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The Perennial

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Pinewood Choirs Sing and Learn in Brazil Trip


   The humid heat of Brazil clung to us as we stepped out of the Galeão International Airport to begin the choir performance trip. Because we arrived after Carnaval, the country’s biggest festival, we escaped most of the thick crowds, but we could still feel the sheer power of Rio’s immense population swirling around us.

   The impact of music first hit us when we landed at the airport. Its full name, Rio de Janeiro — Galeão Antonio Carlos Jobim International Airport, is a tribute to one of Brazil’s most influential songwriters of the 20th Century, commonly known as Tom Jobim. Later in the trip, we would go on to perform one of his songs, “Wave,” known as “Vou Te Contar” in Portuguese, and we would ride past the Ipanema beach where the global hit “The Girl from Ipanema” was written. 

   After gathering our luggage and piling aboard a bus, we began the four-hour drive to Paraty, a small city on Brazil’s east coast. As we wandered the cobblestone streets, we listened to the colorful hangings above us as they rustled in the mild wind and the gentle bustle of tourists moved about. Stunning displays of indigenous crafts lined the streets, and, wherever we went, we could hear the strains of a live music performance or the sound or a whistle mimicking a bird call.

   Our first performance was at Paraty’s community center, which included a visual display of the town’s history on the second floor. After touring the display and listening intently to our Paraty tour guide’s English translations, we practiced nervously for the concert. It turned out that we had nothing to be worried about, and the audience enthusiastically sang along to our clumsy Portuguese as we performed the popular songs “Flor de Lis” and “Mas Que Nada.”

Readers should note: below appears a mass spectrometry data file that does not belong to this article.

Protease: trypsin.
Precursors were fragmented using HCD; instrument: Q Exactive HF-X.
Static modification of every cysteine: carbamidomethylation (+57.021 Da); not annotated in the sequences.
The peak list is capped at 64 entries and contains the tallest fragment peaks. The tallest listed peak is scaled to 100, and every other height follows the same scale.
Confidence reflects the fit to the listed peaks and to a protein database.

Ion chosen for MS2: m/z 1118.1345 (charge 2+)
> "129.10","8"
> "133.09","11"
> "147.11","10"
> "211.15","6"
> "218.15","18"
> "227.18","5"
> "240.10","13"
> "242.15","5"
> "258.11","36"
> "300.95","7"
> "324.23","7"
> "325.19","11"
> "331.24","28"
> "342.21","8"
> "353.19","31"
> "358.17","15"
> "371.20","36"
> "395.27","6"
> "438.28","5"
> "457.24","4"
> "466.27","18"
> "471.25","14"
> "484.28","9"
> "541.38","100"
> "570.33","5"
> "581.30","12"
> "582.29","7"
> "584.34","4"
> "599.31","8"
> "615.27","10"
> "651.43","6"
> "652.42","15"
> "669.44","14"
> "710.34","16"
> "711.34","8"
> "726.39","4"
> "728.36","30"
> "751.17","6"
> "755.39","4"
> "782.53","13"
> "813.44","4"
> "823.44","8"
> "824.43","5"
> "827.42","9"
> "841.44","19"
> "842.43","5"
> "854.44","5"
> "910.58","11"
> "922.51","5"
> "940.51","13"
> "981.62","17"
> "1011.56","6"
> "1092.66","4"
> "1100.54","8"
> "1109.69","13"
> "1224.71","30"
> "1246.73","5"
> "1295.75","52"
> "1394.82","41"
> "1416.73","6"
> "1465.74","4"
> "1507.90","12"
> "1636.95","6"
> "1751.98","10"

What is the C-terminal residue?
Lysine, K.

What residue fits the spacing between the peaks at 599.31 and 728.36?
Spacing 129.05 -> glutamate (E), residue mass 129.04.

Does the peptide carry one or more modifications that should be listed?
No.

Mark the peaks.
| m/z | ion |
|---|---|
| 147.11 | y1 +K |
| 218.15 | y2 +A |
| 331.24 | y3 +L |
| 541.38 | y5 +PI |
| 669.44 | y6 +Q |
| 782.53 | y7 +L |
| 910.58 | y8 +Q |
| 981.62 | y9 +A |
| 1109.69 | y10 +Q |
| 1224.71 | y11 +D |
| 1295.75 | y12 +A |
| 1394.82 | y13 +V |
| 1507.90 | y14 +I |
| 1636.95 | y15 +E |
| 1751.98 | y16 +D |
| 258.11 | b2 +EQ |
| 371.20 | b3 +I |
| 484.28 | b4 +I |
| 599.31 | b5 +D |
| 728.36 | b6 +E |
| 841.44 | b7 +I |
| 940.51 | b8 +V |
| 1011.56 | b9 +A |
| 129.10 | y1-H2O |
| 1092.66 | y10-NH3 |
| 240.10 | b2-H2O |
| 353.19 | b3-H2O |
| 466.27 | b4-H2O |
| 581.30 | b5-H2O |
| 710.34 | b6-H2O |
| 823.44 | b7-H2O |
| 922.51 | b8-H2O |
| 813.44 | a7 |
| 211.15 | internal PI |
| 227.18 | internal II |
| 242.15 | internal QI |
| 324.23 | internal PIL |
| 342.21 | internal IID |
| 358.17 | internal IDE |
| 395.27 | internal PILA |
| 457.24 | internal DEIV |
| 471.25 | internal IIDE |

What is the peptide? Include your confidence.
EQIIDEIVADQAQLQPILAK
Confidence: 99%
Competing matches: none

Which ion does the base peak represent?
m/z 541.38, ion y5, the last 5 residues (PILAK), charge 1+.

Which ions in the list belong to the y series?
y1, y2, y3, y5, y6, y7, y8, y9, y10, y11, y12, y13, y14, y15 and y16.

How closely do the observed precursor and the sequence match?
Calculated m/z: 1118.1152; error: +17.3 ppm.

Our visit to Quilombo Campinho da Independência, a small independent community of families of African descent, was also filled with music. We participated in Jongo dance, an exciting tradition with longstanding spiritual roots, accompanied only by the ringing boom of the drums and loud chanting. Later in the evening, back in Paraty, we tried the Brazilian martial art of capoeira, a practice in Brazil with African roots. Capoeira, both a fight and a dance, involves two people fighting together in the middle of a circle. Sweat dripped from our foreheads as we tried to mimic the fluid grace of the movements, which were also accompanied by chanting and music. 

   We left Paraty for the bustling metropolis of Rio, where we had our second performance and the chance to meet two different groups of local Brazilian teenagers. We played beach volleyball under a light drizzle with a group of English learners, sang an impromptu rendition of “Born at the Right Time” and ate dinner with them, asking questions about every topic we could think of. The next day, we had a samba class followed by an shared concert with Rocinha Music School, in which both groups sang their set and performed together at the end. We joined the choir on their last song, singing syllables and smiling out of sheer excitement and energy while they sang the lyrics we didn’t know.

   Our last few days were spent visiting some of the most iconic sights of Brazil, including the Christ the Redeemer statue and the top of Sugarloaf mountain. As we toured a samba school, we were able to see the massive floats only a week after Carnaval, learn about the intensive process of preparing for the festival and briefly dance the samba together. The experience was followed by a percussion workshop as we tried to match the unfailing rhythm of the drums.

   From the music on the streets to the bar performances on the beach, from the dances we participated in to the performance we saw at dinner, this trip gave us the chance to dive into the fascinating role of music in the vibrant tapestry of Brazil’s diverse culture.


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